With the country now starting to come to terms with the results of the EU referendum on 23rd June, it may be a good time to consider the implications of the vote on Scottish Family Law.

It is likely that the decision to leave the EU will have a limited impact upon Family law in Scotland.  Historically, the EU has had a very limited input into the development of Family Law in Scotland.

Scotland has a long history of the independent development of this area of law, with very little legislation covering both Scotland and the other jurisdictions of the UK, let alone Europe.  It is, however, clear that the EU has had a major impact upon the very important issue of jurisdiction and the recognition and enforcement of judgements.  With the rise in movement of people throughout the EU over the last few decades this has become increasingly important, as more and more cases now have a cross-border element. 

Family lawyers are now accustomed to the so-called Brussels II bis Regulation of 27th November 2003 on jurisdiction and recognition and enforcement of judgements in matrimonial matters and in matters of parental responsibility.  In summary, this regulation sets out:


  • rules determining which court is responsible for dealing with matrimonial matters and parental responsibility in disputes involving more than one country
  • rules making it easier to recognise and enforce judgments issued in one EU country in another
  • a procedure to settle cases in which a parent abducts a child from one EU country and takes them to another.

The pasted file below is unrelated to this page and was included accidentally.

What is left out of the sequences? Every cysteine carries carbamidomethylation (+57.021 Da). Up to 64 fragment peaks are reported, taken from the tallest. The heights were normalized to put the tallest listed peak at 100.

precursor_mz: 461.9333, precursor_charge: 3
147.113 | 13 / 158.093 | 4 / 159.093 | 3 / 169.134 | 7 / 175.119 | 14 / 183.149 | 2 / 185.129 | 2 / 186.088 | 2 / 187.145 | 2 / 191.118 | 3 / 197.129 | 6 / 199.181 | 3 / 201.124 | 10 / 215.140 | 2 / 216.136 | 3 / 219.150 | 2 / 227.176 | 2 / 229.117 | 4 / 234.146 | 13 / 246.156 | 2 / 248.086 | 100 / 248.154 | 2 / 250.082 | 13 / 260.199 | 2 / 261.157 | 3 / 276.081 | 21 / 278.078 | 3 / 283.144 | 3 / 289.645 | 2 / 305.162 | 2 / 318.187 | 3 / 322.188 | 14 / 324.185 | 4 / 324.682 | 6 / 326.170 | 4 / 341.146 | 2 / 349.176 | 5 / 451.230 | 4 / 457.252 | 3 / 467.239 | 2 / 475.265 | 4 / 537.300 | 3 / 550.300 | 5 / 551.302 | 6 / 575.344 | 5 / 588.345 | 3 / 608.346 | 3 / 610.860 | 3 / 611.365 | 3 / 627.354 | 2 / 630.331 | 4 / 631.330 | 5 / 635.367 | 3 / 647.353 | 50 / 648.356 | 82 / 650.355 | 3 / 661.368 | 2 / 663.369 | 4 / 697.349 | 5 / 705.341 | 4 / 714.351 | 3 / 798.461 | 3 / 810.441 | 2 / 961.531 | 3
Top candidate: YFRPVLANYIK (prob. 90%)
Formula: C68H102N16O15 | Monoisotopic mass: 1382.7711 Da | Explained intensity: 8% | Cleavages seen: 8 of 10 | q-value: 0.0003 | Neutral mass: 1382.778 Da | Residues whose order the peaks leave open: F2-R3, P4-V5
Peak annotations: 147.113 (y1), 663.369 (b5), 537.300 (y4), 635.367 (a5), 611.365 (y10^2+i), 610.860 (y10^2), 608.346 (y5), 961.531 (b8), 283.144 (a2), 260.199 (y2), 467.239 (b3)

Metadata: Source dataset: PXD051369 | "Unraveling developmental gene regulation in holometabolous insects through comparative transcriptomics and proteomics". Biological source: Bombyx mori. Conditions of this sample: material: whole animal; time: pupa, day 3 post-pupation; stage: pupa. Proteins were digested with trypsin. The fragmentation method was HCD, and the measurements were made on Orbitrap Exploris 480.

This Regulation is vitally important when dealing with any case where there is involvement of more than one Country.

 The question therefore is what now?  We have, as a nation, voted to leave the EU.  If and when we do cease to be a Member State, this regulation will no longer have effect in relation to the UK.  We will then be left with our domestic legislation.  This can be found throughout numerous acts of the Parliaments of both Westminster and Holyrood, together with certain international treaties such as the 1996 Hague Convention on Jurisdiction, Applicable Law, Recognition, Enforcement and Co-operation in Respect of Parental Responsibility and Measures for the Protection of Children.    The simple fact is, however, that none of these will provide a direct mirror to the position which we have at the minute.  It remains to be seen how the UK government will choose to deal with this matter.

 Interesting times are ahead, and it will be more important than ever to seek expert advice in relation to Family issues.  If you need any advice on issues involving separation, divorce, child issues, or any other family law matter, please contact one of our experienced family law solicitors based in Bathgate, Edinburgh, Dalkeith and Musselburgh.